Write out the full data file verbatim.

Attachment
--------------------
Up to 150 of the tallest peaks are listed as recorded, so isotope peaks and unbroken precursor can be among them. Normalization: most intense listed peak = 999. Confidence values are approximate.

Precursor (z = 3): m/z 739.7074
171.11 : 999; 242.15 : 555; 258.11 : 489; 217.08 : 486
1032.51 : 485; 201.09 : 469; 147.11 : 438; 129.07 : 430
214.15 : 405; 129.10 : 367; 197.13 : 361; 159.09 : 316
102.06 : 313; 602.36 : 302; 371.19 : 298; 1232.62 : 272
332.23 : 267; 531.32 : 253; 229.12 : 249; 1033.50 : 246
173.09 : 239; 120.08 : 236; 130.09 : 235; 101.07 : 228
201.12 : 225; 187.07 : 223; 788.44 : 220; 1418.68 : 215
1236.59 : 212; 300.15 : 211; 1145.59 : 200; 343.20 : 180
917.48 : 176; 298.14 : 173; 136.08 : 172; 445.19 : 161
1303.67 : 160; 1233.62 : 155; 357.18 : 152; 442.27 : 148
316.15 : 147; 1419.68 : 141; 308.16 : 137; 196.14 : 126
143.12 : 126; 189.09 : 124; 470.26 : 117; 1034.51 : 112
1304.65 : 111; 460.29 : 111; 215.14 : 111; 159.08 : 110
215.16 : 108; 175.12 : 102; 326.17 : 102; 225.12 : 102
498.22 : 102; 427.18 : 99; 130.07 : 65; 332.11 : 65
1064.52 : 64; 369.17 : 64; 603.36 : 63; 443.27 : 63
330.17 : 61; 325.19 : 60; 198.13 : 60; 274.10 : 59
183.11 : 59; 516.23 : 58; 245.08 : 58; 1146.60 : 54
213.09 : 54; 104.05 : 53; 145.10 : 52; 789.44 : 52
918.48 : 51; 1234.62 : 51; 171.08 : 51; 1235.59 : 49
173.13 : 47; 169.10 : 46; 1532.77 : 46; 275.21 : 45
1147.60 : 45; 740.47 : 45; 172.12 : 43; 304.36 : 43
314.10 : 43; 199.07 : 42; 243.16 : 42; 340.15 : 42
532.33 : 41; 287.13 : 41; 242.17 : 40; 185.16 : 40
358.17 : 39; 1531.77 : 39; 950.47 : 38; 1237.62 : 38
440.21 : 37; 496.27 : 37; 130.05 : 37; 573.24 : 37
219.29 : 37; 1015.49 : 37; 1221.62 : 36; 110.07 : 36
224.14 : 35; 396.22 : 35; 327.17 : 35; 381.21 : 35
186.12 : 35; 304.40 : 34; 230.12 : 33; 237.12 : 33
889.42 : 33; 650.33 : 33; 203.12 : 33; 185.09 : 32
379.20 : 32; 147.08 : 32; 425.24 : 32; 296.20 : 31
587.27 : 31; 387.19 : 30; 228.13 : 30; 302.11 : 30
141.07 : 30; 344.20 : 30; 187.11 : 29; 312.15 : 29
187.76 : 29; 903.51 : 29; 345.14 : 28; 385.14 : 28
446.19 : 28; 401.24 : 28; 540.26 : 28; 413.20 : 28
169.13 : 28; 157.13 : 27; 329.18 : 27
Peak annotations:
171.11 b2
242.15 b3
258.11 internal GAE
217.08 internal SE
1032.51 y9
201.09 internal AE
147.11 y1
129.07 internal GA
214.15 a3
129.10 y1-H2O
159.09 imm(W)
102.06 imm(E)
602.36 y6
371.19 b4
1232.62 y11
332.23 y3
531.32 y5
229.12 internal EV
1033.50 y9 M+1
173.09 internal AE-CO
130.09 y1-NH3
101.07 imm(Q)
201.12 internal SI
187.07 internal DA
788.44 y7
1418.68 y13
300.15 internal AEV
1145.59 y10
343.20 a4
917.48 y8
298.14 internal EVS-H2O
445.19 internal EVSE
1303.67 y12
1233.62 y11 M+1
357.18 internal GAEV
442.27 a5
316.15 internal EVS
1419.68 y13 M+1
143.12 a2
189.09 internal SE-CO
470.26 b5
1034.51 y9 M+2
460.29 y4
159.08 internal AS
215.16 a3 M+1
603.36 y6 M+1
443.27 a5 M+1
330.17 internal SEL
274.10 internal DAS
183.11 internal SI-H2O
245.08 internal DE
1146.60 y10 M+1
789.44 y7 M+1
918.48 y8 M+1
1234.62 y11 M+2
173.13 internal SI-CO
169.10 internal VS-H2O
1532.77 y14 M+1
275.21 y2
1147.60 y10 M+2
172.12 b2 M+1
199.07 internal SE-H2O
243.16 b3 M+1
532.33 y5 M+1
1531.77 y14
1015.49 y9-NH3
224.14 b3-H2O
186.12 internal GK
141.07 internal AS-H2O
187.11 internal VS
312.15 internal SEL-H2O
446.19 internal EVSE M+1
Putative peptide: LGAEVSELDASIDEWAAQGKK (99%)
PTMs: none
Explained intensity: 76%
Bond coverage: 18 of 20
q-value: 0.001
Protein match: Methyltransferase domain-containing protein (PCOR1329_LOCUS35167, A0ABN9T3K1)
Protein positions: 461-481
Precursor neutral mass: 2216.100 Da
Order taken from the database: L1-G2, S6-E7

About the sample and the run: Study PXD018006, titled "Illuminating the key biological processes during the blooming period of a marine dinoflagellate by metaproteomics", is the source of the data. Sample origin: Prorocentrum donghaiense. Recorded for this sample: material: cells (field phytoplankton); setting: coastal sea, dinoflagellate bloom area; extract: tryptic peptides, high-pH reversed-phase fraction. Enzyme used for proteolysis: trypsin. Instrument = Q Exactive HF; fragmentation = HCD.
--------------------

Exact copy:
Up to 150 of the tallest peaks are listed as recorded, so isotope peaks and unbroken precursor can be among them. Normalization: most intense listed peak = 999. Confidence values are approximate.

Precursor (z = 3): m/z 739.7074
171.11 : 999; 242.15 : 555; 258.11 : 489; 217.08 : 486
1032.51 : 485; 201.09 : 469; 147.11 : 438; 129.07 : 430
214.15 : 405; 129.10 : 367; 197.13 : 361; 159.09 : 316
102.06 : 313; 602.36 : 302; 371.19 : 298; 1232.62 : 272
332.23 : 267; 531.32 : 253; 229.12 : 249; 1033.50 : 246
173.09 : 239; 120.08 : 236; 130.09 : 235; 101.07 : 228
201.12 : 225; 187.07 : 223; 788.44 : 220; 1418.68 : 215
1236.59 : 212; 300.15 : 211; 1145.59 : 200; 343.20 : 180
917.48 : 176; 298.14 : 173; 136.08 : 172; 445.19 : 161
1303.67 : 160; 1233.62 : 155; 357.18 : 152; 442.27 : 148
316.15 : 147; 1419.68 : 141; 308.16 : 137; 196.14 : 126
143.12 : 126; 189.09 : 124; 470.26 : 117; 1034.51 : 112
1304.65 : 111; 460.29 : 111; 215.14 : 111; 159.08 : 110
215.16 : 108; 175.12 : 102; 326.17 : 102; 225.12 : 102
498.22 : 102; 427.18 : 99; 130.07 : 65; 332.11 : 65
1064.52 : 64; 369.17 : 64; 603.36 : 63; 443.27 : 63
330.17 : 61; 325.19 : 60; 198.13 : 60; 274.10 : 59
183.11 : 59; 516.23 : 58; 245.08 : 58; 1146.60 : 54
213.09 : 54; 104.05 : 53; 145.10 : 52; 789.44 : 52
918.48 : 51; 1234.62 : 51; 171.08 : 51; 1235.59 : 49
173.13 : 47; 169.10 : 46; 1532.77 : 46; 275.21 : 45
1147.60 : 45; 740.47 : 45; 172.12 : 43; 304.36 : 43
314.10 : 43; 199.07 : 42; 243.16 : 42; 340.15 : 42
532.33 : 41; 287.13 : 41; 242.17 : 40; 185.16 : 40
358.17 : 39; 1531.77 : 39; 950.47 : 38; 1237.62 : 38
440.21 : 37; 496.27 : 37; 130.05 : 37; 573.24 : 37
219.29 : 37; 1015.49 : 37; 1221.62 : 36; 110.07 : 36
224.14 : 35; 396.22 : 35; 327.17 : 35; 381.21 : 35
186.12 : 35; 304.40 : 34; 230.12 : 33; 237.12 : 33
889.42 : 33; 650.33 : 33; 203.12 : 33; 185.09 : 32
379.20 : 32; 147.08 : 32; 425.24 : 32; 296.20 : 31
587.27 : 31; 387.19 : 30; 228.13 : 30; 302.11 : 30
141.07 : 30; 344.20 : 30; 187.11 : 29; 312.15 : 29
187.76 : 29; 903.51 : 29; 345.14 : 28; 385.14 : 28
446.19 : 28; 401.24 : 28; 540.26 : 28; 413.20 : 28
169.13 : 28; 157.13 : 27; 329.18 : 27
Peak annotations:
171.11 b2
242.15 b3
258.11 internal GAE
217.08 internal SE
1032.51 y9
201.09 internal AE
147.11 y1
129.07 internal GA
214.15 a3
129.10 y1-H2O
159.09 imm(W)
102.06 imm(E)
602.36 y6
371.19 b4
1232.62 y11
332.23 y3
531.32 y5
229.12 internal EV
1033.50 y9 M+1
173.09 internal AE-CO
130.09 y1-NH3
101.07 imm(Q)
201.12 internal SI
187.07 internal DA
788.44 y7
1418.68 y13
300.15 internal AEV
1145.59 y10
343.20 a4
917.48 y8
298.14 internal EVS-H2O
445.19 internal EVSE
1303.67 y12
1233.62 y11 M+1
357.18 internal GAEV
442.27 a5
316.15 internal EVS
1419.68 y13 M+1
143.12 a2
189.09 internal SE-CO
470.26 b5
1034.51 y9 M+2
460.29 y4
159.08 internal AS
215.16 a3 M+1
603.36 y6 M+1
443.27 a5 M+1
330.17 internal SEL
274.10 internal DAS
183.11 internal SI-H2O
245.08 internal DE
1146.60 y10 M+1
789.44 y7 M+1
918.48 y8 M+1
1234.62 y11 M+2
173.13 internal SI-CO
169.10 internal VS-H2O
1532.77 y14 M+1
275.21 y2
1147.60 y10 M+2
172.12 b2 M+1
199.07 internal SE-H2O
243.16 b3 M+1
532.33 y5 M+1
1531.77 y14
1015.49 y9-NH3
224.14 b3-H2O
186.12 internal GK
141.07 internal AS-H2O
187.11 internal VS
312.15 internal SEL-H2O
446.19 internal EVSE M+1
Putative peptide: LGAEVSELDASIDEWAAQGKK (99%)
PTMs: none
Explained intensity: 76%
Bond coverage: 18 of 20
q-value: 0.001
Protein match: Methyltransferase domain-containing protein (PCOR1329_LOCUS35167, A0ABN9T3K1)
Protein positions: 461-481
Precursor neutral mass: 2216.100 Da
Order taken from the database: L1-G2, S6-E7

About the sample and the run: Study PXD018006, titled "Illuminating the key biological processes during the blooming period of a marine dinoflagellate by metaproteomics", is the source of the data. Sample origin: Prorocentrum donghaiense. Recorded for this sample: material: cells (field phytoplankton); setting: coastal sea, dinoflagellate bloom area; extract: tryptic peptides, high-pH reversed-phase fraction. Enzyme used for proteolysis: trypsin. Instrument = Q Exactive HF; fragmentation = HCD.